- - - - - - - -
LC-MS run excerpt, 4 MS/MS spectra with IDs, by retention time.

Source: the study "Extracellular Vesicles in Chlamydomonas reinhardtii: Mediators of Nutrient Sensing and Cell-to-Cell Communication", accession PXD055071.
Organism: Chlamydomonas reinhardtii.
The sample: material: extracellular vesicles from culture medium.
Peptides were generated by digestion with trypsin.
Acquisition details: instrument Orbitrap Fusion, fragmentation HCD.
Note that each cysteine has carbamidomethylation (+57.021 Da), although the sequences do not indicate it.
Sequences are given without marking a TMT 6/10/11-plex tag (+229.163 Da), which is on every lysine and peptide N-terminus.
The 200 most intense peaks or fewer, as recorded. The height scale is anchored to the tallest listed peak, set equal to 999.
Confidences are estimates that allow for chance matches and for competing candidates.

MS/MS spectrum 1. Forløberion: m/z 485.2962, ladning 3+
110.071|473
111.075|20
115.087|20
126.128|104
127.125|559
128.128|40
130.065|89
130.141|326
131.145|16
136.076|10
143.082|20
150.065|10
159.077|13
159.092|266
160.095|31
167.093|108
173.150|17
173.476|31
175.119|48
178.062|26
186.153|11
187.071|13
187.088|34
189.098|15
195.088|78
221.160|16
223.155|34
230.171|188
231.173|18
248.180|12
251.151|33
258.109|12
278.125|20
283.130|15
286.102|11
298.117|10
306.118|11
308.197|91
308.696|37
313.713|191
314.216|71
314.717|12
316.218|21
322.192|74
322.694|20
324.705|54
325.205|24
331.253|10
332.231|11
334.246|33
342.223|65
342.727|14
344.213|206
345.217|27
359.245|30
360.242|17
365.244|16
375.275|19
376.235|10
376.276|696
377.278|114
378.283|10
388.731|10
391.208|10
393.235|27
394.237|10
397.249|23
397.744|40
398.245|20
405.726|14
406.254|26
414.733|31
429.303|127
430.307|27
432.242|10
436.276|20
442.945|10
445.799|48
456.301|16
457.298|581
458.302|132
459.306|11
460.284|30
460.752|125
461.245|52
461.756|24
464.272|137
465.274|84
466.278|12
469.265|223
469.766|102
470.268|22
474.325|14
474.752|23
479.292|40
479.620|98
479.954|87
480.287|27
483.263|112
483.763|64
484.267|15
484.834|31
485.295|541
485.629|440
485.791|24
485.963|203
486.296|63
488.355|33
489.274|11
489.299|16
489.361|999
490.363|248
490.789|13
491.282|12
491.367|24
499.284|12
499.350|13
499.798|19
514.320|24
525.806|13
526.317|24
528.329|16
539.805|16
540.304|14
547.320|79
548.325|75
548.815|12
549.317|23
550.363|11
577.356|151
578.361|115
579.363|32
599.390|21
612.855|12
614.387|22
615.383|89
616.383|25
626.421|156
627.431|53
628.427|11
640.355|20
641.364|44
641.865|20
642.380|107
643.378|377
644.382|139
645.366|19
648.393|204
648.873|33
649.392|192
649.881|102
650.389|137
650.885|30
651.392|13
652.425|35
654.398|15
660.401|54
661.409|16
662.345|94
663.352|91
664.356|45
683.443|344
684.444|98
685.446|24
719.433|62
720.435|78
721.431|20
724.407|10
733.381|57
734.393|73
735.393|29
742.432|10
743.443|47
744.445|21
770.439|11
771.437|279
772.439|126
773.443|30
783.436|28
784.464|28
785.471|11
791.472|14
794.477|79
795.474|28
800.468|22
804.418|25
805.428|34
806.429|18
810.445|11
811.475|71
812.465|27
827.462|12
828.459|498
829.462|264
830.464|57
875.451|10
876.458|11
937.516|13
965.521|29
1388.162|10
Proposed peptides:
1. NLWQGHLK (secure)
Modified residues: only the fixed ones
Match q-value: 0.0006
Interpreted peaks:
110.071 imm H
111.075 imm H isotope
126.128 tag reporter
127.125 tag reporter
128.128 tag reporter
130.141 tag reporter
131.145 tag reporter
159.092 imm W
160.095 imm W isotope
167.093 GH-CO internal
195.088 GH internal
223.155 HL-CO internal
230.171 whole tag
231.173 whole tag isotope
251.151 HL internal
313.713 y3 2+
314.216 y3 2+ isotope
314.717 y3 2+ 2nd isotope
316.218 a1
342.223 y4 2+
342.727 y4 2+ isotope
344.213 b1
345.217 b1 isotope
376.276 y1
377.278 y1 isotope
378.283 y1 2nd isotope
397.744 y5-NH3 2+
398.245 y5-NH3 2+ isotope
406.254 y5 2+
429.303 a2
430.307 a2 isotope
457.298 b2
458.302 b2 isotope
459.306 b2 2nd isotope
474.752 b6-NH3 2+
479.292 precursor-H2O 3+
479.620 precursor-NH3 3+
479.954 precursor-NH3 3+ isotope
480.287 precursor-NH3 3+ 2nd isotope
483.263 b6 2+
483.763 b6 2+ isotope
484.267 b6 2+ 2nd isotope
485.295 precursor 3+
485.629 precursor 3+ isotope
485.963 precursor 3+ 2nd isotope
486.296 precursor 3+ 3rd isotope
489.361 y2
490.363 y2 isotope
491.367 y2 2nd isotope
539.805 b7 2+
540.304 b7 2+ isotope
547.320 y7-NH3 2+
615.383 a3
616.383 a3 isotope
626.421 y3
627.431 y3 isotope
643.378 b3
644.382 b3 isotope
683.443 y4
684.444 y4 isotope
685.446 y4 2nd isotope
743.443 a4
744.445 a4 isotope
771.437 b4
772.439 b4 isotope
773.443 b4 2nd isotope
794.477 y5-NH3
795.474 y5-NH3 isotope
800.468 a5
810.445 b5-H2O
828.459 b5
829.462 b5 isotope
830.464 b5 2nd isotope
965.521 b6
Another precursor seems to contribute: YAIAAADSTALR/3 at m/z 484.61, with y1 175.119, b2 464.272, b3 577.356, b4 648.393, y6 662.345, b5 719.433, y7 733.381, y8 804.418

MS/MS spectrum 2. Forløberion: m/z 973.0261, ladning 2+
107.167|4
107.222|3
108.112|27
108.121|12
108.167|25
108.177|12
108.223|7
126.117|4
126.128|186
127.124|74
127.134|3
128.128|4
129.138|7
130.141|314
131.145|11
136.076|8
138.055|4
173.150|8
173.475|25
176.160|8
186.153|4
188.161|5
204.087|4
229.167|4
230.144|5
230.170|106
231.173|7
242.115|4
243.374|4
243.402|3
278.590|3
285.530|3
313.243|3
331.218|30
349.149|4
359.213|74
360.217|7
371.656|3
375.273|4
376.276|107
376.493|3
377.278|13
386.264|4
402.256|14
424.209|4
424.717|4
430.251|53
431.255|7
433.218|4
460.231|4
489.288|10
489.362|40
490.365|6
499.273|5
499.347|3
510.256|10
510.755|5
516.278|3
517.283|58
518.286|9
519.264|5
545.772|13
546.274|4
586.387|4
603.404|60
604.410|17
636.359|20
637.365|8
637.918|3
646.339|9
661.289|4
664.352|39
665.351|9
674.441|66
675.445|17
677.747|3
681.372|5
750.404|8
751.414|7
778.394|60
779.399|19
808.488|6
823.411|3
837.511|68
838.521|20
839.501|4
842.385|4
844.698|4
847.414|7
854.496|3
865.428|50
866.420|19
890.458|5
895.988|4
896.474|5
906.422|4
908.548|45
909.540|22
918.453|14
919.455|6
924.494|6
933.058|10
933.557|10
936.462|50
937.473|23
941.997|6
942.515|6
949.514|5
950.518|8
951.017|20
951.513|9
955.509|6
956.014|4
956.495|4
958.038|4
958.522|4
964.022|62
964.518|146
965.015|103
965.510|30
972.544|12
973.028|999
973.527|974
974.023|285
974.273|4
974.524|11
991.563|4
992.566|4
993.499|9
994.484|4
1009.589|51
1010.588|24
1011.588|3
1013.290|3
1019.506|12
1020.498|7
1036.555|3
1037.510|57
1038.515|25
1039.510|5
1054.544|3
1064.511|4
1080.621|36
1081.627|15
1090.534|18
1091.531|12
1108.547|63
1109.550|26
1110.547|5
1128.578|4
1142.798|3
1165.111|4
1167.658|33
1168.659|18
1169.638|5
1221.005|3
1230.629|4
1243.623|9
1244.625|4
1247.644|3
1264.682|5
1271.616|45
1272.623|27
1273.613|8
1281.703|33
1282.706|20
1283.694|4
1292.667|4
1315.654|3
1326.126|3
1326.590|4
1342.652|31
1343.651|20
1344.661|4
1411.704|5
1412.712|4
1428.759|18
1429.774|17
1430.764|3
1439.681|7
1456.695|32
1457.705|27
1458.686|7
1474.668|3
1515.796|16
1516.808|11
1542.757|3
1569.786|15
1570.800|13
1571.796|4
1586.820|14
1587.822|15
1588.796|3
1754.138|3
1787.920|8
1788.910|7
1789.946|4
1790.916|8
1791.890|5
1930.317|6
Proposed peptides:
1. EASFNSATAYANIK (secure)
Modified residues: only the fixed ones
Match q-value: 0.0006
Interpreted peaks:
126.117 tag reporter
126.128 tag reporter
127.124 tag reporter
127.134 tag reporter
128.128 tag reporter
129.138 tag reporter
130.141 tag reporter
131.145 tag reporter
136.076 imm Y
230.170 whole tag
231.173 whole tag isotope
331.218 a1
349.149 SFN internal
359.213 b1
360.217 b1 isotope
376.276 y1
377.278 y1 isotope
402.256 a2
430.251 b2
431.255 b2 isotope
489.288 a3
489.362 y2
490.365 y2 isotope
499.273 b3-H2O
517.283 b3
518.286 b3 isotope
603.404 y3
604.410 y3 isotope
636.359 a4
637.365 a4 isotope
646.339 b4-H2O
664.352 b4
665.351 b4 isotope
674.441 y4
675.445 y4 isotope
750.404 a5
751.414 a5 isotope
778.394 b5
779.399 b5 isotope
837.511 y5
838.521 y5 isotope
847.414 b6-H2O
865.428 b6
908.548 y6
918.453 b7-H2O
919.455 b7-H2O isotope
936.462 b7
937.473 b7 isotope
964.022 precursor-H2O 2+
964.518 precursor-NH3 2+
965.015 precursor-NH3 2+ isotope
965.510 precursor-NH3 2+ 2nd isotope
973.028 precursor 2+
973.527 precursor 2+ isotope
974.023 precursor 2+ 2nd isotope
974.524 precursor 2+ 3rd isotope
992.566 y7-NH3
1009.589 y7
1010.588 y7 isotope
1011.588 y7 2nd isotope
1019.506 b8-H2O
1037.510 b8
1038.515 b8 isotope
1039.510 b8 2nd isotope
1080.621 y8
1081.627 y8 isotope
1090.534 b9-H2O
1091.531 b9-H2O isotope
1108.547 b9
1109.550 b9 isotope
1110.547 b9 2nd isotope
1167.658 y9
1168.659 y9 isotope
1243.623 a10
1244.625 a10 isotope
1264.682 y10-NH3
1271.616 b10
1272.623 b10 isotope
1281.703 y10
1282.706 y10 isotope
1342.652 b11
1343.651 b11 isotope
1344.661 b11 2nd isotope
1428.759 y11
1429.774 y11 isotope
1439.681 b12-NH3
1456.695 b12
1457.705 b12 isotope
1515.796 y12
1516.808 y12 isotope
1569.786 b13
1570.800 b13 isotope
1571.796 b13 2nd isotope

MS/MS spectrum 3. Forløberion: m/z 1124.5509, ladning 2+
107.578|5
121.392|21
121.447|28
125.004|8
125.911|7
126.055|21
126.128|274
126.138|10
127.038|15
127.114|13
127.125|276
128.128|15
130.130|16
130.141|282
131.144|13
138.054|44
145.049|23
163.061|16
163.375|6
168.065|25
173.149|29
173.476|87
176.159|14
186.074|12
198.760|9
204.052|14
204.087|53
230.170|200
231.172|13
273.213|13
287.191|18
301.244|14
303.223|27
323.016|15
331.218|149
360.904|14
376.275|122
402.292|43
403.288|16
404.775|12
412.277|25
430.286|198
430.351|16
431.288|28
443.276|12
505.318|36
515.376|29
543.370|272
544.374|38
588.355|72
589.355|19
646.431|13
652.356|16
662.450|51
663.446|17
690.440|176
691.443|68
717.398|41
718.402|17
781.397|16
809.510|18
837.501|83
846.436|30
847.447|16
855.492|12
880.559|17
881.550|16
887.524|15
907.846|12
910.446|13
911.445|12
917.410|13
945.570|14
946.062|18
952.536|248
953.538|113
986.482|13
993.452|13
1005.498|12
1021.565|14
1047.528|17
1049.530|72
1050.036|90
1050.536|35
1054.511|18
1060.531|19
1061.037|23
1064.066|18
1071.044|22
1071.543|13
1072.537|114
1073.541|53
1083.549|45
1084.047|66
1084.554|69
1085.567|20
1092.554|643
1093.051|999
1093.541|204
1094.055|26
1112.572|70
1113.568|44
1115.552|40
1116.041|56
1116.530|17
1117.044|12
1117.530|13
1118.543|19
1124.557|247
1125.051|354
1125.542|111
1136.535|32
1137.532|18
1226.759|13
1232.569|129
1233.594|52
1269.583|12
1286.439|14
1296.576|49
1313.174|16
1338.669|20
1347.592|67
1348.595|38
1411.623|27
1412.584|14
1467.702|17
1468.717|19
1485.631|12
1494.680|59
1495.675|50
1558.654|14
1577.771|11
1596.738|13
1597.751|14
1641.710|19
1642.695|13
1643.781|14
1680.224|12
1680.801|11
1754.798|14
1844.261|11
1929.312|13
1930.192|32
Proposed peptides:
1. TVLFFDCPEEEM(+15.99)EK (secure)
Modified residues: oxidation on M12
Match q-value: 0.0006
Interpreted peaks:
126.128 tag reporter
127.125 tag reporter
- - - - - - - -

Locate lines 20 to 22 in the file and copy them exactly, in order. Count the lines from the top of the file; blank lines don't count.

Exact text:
131.145|16
136.076|10
143.082|20